Sindh govt, Rangers still at odds over policing powers extension

Source:  Dawn.com Published in Law & Order on Thursday, July 21, 2016

KARACHI/HYDERABAD: A day after the expiry of the tenure of Rangers’ special powers, the Pakistan Peoples Party-led provincial government appears to be in no hurry to give another lease of life to the paramilitary force’s task to police Karachi.

On May 9, the tenure of Rangers special powers was extended for 77 days only in Karachi division with effect from May 4. The 77-day period ended on July 19.

The Rangers can no longer use their special powers after the July 19 deadline, but the chief spokesman for the Sindh government, Maula Bukhsh Chandio, did not see it that way. He told a press conference in Hyderabad that the Rangers’ powers expired on Tuesday night but the paramilitary force did not consider it any obstruction to their operations.

“I don’t think that the Rangers’ operation has come to an end as they are working and producing results. They don’t see any obstruction in my view,” he said.

Against the backdrop of recent Rangers’ actions in Larkana that included the cordoning off of the residence of Home Minister Sohail Siyal and questioning of one Asad Kharal, Sindh Chief Minister Syed Qaim Ali Shah had reminded the Rangers of their constitutional obligations only on Tuesday when he told reporters in Larkana that their activities in the interior of Sindh were unconstitutional as they had no mandate to take actions anywhere in Sindh except Karachi.

While Interior Minister Chaudhry Nisar Ali Khan wrote a letter to the Sindh government asking it to extend the policing powers of Rangers across the province, the chief minister made it clear only on Tuesday that the issue would be decided in a meeting of the party high command.
There are reports that some PPP leaders left the metropolis for Dubai to consult party’s senior leadership over the issue.

Mr Chandio, the adviser to Sindh CM on information, hinted that the provincial government would not extend the Rangers’ mandate to the whole province.

“On the basis of one incident in Larkana, you [Rangers] can’t go to whole of Sindh. If you want it then the federal government, parliament and the Sindh Assembly have a role to play and with a legal and constitutional act you can take a step wherever you like,” he added.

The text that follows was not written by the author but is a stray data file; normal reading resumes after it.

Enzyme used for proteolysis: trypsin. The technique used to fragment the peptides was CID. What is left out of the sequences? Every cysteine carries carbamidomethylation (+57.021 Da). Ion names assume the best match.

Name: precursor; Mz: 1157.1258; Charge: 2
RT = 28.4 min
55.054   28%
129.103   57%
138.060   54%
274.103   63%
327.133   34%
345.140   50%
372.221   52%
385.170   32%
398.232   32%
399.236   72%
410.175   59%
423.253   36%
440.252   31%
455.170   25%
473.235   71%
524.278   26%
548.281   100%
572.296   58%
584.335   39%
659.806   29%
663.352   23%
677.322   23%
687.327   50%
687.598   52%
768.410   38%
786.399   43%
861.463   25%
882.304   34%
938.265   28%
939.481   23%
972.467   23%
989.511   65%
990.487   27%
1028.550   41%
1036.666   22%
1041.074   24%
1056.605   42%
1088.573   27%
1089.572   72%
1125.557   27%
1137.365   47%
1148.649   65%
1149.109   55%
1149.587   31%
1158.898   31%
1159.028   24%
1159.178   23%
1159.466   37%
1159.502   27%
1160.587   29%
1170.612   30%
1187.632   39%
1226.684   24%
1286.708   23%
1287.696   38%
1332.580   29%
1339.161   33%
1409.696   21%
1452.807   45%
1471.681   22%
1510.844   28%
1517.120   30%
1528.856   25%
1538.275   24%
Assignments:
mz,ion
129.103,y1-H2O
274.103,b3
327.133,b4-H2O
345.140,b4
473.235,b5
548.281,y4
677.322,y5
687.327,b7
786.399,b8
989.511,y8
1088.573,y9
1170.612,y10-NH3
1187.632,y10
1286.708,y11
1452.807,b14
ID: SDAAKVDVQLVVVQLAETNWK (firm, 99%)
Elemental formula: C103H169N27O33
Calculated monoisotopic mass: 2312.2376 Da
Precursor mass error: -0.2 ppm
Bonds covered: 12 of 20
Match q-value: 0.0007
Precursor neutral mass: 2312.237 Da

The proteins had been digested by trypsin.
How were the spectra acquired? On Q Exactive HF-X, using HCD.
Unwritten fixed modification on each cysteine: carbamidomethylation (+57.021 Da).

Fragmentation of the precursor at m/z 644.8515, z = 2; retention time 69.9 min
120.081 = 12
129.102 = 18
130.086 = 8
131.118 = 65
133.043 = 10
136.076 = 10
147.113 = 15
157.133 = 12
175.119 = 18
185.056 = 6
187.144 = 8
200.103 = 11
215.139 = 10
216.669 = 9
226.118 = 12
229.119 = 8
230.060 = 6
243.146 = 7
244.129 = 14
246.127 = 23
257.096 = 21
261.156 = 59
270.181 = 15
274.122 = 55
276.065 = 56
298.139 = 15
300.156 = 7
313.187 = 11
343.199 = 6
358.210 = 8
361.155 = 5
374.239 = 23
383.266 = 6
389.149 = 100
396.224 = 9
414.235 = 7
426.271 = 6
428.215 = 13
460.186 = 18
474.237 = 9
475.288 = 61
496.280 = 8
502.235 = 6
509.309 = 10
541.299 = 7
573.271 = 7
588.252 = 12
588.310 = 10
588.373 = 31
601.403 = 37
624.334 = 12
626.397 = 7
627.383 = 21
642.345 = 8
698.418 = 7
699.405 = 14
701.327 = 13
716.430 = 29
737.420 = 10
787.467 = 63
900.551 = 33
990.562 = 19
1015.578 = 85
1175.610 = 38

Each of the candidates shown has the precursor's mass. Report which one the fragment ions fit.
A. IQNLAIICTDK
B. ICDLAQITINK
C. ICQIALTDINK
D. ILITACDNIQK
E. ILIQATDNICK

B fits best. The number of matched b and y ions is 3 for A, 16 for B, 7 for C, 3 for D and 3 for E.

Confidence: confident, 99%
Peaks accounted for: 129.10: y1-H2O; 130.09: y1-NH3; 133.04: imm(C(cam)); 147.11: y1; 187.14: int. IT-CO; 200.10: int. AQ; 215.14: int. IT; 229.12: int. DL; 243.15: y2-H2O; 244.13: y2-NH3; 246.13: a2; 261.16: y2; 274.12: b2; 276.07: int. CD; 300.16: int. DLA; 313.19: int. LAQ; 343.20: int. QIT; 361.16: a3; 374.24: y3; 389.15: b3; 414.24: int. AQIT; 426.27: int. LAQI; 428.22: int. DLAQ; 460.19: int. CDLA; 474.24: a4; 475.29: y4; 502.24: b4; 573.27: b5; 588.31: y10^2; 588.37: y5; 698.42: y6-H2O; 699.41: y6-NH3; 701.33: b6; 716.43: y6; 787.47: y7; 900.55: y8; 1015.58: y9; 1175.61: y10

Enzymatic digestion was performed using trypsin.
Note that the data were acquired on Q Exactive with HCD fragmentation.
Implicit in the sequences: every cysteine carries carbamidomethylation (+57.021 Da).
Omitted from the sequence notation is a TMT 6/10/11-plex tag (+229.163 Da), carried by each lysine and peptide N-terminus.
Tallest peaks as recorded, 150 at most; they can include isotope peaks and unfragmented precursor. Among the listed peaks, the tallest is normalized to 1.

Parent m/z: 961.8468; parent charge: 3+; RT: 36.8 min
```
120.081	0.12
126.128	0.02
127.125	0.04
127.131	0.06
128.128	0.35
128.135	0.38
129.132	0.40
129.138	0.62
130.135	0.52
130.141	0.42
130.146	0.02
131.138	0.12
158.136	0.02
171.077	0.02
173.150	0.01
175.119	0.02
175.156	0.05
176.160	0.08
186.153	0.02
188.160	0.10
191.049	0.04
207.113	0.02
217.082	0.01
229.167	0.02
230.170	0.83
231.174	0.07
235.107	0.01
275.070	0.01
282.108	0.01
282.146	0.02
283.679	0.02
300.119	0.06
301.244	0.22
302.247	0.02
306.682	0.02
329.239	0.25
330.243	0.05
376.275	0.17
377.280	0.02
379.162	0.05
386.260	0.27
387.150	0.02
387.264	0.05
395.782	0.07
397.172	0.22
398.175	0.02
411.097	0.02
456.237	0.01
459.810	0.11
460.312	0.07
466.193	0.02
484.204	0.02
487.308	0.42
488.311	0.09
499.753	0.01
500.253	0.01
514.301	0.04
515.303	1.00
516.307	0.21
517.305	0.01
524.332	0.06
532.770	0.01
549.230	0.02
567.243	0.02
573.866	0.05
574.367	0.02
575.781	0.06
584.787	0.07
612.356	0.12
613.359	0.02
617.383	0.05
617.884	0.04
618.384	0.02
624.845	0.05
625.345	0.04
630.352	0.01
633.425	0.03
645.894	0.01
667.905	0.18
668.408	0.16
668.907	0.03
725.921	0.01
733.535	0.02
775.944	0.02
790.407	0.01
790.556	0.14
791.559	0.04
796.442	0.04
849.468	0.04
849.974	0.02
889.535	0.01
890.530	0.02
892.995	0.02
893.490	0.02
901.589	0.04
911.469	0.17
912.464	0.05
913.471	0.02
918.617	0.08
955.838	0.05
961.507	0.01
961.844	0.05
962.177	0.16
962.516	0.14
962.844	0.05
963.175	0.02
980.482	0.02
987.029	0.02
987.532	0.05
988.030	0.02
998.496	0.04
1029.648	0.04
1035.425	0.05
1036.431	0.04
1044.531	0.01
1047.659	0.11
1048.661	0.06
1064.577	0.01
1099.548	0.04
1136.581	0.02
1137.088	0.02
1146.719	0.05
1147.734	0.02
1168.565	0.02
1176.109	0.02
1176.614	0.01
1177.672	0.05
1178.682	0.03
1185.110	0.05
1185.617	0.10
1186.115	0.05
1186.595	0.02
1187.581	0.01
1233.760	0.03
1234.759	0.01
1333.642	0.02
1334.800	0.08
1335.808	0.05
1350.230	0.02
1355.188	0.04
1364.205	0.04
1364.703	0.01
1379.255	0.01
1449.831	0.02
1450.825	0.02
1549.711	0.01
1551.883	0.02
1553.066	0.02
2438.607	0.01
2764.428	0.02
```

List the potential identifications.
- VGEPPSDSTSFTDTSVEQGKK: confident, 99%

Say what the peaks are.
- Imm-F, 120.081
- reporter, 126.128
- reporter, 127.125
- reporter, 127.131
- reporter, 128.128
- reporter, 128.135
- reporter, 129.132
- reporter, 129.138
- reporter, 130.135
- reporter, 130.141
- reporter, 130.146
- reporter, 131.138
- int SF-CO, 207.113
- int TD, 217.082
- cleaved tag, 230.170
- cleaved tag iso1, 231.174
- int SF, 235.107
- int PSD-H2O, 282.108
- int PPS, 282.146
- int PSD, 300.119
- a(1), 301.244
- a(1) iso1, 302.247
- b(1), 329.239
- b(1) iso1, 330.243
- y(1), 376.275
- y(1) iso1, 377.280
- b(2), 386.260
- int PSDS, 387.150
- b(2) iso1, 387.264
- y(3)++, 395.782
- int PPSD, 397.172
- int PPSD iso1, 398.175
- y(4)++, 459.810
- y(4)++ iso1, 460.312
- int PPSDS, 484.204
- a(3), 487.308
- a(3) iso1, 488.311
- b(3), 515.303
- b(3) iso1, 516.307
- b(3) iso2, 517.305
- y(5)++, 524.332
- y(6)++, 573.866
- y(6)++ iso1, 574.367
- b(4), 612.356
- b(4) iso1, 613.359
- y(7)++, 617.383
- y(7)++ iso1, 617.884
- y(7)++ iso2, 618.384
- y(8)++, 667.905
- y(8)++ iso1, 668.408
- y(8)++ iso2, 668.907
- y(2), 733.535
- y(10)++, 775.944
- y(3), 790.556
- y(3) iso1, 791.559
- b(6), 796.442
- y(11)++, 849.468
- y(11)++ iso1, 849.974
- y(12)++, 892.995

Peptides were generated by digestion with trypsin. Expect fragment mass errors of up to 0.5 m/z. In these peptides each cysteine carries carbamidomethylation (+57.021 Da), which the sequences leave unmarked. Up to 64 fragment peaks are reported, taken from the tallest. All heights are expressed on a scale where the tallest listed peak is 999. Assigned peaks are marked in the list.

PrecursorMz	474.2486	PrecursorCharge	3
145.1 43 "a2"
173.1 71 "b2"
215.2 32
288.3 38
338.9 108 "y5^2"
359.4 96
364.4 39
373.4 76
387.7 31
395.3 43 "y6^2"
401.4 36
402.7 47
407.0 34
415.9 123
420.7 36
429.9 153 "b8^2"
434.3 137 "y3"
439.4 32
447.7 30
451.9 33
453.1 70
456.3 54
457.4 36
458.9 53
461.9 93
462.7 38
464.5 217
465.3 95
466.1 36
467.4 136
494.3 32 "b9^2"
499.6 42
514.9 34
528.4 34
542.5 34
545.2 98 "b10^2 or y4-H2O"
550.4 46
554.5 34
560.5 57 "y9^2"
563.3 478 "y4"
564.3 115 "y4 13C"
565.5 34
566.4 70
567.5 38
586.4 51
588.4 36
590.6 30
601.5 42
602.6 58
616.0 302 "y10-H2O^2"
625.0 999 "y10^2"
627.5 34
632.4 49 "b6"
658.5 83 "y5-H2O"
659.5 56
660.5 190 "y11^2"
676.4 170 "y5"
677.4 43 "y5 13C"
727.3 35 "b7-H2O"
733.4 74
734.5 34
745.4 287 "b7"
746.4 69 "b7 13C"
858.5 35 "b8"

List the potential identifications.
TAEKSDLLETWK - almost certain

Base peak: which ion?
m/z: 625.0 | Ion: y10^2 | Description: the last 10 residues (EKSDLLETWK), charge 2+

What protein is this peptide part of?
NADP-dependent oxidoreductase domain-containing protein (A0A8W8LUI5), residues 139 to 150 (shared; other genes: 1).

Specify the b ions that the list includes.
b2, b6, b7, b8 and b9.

He said there was nothing illegal or unconstitutional if the CM took guidance from the party leadership on the important issue of the Rangers’ policing powers.

In response to a recent statement given by the Rangers director general, Maj Gen Bilal Akbar, that the paramilitary force could move in any part of the province to chase criminals, he said: “He [the Rangers chief] has bona fide intention but whether Mirpurkhas, Tando Mohammad Khan and Tharparkar witness Karachi-like killings? I say, no, as such situation exists nowhere in [interior] Sindh. Karachi faces a crisis of law and order but in other cities it is altogether different.”

The special powers of the Rangers authorise the paramilitary force to prevent the commission of terrorist acts, or scheduled offences, in a notified area for the punishment of terrorists in accordance with the provision of the Anti-Terrorism Act of 1997.

Chandio slams interior minister

Speaking at the press conference, Mr Chandio criticised interior minister Chaudhry Nisar for releasing to the media the letter he had written to the chief minister of Sindh. The adviser said the interior minister had sensationalised the whole matter though a delay in granting policing powers to Rangers was not unusual. “Chaudhry Nisar doesn’t take up issue at the right forum. He needs to talk to the CM instead of newspapers,” he added.

The interior minister had feared that an unnecessary delay in extension of power to the Rangers “in Sindh will not only disrupt operation against terrorists but also negatively impact the morale and performance of the civil armed forces”.“Releasing a letter after writing” was basically the job of the parties having a political agenda, he said. “This is not the rulers’ job. He is the federal interior minister and he should have showed patience because it is state’s function and there is no harm in talking to the CM.”

The adviser said that following the kidnapping of Barrister Awais Ali Shah, a son of Sindh High Court Chief Justice Sajjad Ali Shah, a baseless allegation was levelled against the home minister “by his enemies and the enemies of democracy”.

He said that those who had levelled charges publicly should apologise publicly after the recovery of Mr Shah in the Tank operation.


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Written by Mohammad Hussain Khan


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